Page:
War in Ukraine: UN demining project gives hope to Ukrainian farmers

Война в Украине: проект ООН по разминированию дает надежду украинским фермерам

Ukrainian farmers Vladimir and Lyudmila hope to restore their farm thanks to a mine clearance project. War in Ukraine: UN demining project gives hope to Ukrainian farmers Peace and Security

Not so long ago, Vladimir Korneich and his wife Lyudmila would have been looking forward to spring planting on their farm in Kamenka in eastern Ukraine. For nearly a quarter of a century, the couple grew their agricultural business, growing grains, vegetables and watermelons, as well as raising chickens, cows and pigs. But today their work stopped – and not because of bad weather conditions, but because of min.

“In this village we can only feel safe in our own yard,” says Korneich. “There is danger when you go outside.”

Mines and agriculture

During two years of war, Ukraine became the country with the most mines in the world, overtaking Afghanistan and Syria. About 25 thousand sq. km of farmland are potentially littered with mines and other dangerous munitions left over from the conflict. They killed and maimed hundreds of people.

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In addition to the risk to human lives, landmines threaten agriculture, which affects both the economy and well-being in Ukraine and around the world due to rising grain prices.

Small farmers like Korneich make up three-quarters of the food production workforce. For them, the risks are especially great: many have already stopped their work, and almost all of them have seen their incomes drop significantly.

Mine clearance project

But today, a small plot of Vladimir and Lyudmila’s land has been cleared thanks to a demining project carried out by the World Food Program (WFP) and the Food and Agriculture Organization of the United Nations (FAO) with the support of the non-governmental organization Fondation Suisse de Déminage.

Война в Украине: проект ООН по разминированию дает надежду украинским фермерам

The initiative began work in the eastern part of the Kharkov region, with plans to expand to two other leading agricultural regions of Ukraine – the Nikolaev and Kherson regions. The project helps small farms that cultivate less than 300 hectares of land, as well as rural families who keep a vegetable garden for their own consumption.

“By clearing mined land for productive use, we can help restore livelihoods to rural communities and thereby gradually eliminate the need for humanitarian assistance for thousands of families,” said Marianne Ward, WFP’s interim director in Ukraine.

Save destroyed villages

WFP and FAO are implementing a demining project in close cooperation with rural communities and Ukrainian authorities in as part of a large-scale government effort to clean up the land.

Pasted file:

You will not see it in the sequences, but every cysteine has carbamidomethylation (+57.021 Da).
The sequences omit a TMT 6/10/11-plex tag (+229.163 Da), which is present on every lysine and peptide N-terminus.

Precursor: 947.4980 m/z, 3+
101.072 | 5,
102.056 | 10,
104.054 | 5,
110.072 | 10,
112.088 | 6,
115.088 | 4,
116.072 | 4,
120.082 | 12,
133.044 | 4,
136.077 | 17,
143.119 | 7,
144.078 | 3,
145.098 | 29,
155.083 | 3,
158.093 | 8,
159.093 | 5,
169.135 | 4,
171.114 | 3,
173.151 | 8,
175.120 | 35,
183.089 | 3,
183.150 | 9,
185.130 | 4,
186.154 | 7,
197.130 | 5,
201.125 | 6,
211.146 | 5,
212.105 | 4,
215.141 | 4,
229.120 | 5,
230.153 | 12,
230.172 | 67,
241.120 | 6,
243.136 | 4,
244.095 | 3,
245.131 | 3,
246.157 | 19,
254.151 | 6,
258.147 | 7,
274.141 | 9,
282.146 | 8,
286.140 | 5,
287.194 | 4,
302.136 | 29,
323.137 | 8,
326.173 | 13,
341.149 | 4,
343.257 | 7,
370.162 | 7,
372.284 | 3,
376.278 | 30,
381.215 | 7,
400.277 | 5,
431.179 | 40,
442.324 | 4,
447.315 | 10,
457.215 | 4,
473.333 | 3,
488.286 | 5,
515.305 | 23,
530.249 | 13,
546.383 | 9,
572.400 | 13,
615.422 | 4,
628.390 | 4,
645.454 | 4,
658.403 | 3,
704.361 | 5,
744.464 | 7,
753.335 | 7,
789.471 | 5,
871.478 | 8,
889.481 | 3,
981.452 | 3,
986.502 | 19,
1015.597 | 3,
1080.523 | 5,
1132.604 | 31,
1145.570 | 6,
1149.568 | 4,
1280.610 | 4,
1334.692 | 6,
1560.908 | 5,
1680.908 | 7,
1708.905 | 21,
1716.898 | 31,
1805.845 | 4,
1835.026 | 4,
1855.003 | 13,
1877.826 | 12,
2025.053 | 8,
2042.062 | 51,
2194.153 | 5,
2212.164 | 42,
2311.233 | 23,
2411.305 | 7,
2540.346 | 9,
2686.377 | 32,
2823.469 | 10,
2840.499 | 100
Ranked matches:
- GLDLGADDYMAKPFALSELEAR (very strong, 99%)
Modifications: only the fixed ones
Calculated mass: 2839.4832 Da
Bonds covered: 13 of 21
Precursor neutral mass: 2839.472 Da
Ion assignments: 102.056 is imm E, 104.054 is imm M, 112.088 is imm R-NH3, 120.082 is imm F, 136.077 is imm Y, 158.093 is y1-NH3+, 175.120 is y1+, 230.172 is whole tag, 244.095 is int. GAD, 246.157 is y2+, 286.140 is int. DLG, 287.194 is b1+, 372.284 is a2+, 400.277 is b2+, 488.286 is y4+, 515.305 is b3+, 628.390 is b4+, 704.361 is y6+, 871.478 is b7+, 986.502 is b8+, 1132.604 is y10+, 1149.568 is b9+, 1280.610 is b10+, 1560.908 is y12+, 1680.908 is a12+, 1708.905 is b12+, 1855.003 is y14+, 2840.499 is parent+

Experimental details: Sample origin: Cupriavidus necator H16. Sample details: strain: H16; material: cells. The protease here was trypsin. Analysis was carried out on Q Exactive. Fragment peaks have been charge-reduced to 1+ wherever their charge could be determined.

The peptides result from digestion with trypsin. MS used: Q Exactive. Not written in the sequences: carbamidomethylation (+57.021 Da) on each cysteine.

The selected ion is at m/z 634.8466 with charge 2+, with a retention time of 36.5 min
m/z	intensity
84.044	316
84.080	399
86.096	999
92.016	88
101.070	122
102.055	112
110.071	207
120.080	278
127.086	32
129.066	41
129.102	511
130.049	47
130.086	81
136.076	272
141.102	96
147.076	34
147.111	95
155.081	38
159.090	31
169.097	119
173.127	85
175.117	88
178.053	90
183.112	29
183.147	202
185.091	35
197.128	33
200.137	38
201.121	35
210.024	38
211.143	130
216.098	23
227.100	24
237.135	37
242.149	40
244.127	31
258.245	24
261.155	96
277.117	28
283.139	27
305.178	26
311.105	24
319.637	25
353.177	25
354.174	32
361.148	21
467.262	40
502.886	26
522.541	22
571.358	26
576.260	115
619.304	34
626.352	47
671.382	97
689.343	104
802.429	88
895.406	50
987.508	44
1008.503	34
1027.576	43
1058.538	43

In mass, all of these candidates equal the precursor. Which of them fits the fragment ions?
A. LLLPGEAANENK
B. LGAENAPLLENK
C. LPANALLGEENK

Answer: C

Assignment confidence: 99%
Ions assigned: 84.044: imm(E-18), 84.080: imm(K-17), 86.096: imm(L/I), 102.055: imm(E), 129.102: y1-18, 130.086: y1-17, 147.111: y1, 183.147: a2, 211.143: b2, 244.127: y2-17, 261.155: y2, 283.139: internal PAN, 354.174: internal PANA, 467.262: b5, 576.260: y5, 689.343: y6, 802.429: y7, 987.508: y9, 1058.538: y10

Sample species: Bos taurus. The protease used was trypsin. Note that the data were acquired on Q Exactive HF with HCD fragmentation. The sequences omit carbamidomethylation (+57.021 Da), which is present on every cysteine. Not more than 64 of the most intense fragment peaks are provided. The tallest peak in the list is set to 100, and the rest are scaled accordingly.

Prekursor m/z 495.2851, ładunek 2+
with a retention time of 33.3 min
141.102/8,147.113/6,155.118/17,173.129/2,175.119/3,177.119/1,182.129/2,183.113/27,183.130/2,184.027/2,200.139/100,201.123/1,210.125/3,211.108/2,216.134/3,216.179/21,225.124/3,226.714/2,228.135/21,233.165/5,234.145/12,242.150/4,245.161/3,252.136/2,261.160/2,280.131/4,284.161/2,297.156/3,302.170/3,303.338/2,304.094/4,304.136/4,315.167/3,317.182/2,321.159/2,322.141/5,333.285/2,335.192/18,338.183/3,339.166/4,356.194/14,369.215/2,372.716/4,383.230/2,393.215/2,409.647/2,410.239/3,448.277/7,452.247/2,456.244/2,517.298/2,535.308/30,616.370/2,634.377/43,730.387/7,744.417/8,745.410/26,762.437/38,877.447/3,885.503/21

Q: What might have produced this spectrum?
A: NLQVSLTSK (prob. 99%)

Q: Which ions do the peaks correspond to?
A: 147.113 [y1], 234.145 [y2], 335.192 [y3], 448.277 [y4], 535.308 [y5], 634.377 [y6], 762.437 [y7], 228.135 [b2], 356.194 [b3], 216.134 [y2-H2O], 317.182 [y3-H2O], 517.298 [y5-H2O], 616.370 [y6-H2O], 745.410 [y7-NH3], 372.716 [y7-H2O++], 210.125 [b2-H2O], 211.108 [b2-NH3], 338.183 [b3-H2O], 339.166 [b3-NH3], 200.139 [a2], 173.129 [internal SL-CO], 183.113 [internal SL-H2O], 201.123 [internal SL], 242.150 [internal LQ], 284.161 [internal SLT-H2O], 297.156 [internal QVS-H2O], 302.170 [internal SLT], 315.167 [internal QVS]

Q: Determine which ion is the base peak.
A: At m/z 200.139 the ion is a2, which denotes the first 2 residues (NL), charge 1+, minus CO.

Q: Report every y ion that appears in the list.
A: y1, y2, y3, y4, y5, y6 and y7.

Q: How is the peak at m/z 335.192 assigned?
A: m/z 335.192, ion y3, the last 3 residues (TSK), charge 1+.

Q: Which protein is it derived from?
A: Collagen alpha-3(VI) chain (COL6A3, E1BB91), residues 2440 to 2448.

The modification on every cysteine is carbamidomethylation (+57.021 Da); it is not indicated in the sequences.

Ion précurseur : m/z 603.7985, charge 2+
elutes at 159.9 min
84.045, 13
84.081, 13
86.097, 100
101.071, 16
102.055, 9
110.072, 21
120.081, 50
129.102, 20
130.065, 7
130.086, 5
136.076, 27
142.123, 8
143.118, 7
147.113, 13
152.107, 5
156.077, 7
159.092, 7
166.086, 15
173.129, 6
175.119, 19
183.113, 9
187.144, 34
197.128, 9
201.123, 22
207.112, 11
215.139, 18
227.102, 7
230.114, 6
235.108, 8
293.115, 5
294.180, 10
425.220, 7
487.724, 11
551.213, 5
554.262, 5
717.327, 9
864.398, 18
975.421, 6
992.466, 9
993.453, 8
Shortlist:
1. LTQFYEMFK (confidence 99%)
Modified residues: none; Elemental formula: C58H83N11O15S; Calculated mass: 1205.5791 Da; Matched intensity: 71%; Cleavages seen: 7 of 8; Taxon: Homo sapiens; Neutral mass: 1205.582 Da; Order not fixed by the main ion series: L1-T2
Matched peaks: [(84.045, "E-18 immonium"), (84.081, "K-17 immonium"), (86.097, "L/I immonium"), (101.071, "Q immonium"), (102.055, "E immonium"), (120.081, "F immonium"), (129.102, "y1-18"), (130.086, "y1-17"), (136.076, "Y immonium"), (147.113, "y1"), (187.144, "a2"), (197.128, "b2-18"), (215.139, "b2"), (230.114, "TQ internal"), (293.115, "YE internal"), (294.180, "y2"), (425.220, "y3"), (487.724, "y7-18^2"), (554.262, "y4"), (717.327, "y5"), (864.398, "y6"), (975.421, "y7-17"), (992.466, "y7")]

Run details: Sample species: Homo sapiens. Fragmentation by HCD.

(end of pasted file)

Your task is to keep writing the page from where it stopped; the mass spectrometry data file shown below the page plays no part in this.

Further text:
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The World Bank estimates that the full cost of demining could exceed $37 billion. However, just one project targeting only small farmers could potentially save up to $60 million that would have been spent on food assistance to rural communities.

A WFP and FAO initiative uses satellite imagery to map suspected mined areas, then sends experts to survey and clear them. Priority is given to potentially productive areas that can be quickly and safely restored. FAO also assesses the specific needs of households and offers financial assistance to residents left destitute by the war.

Война в Украине: проект ООН по разминированию дает надежду украинским фермерам

“This is an opportunity to save devastated and destroyed villages in Ukraine and give them back the breath of life,” commented Nina Yarosh, WFP employee in Kharkov, on the project.

Hopes for revival

Many residents of Kamenka left for safer places, others became victims of the war.

“We have wounded,” Korneich noted, “and people who have no hope left. They have already lost hope that it will ever be safe to walk here.”

Those who remained are gradually depleting their means of subsistence. Korneich’s family lives without heat, electricity or gas. One of his three workers left.

However, now friends and neighbors who left their homes because of the war call Vladimir to ask him about the progress of demining and want to return.

Tatyana Lukyanko was evacuated from Kamenka at the beginning of the war. She returned home in March last year.

“I found two grenades in the basement, one in the yard and another in the flower garden,” she recalls.

Lukyanko will also be a participant in the mine clearance project. Despite the ongoing conflict, she is hopeful about the future.

“I believe that the village will be reborn,” says Tatyana. “It’s a very beautiful village.”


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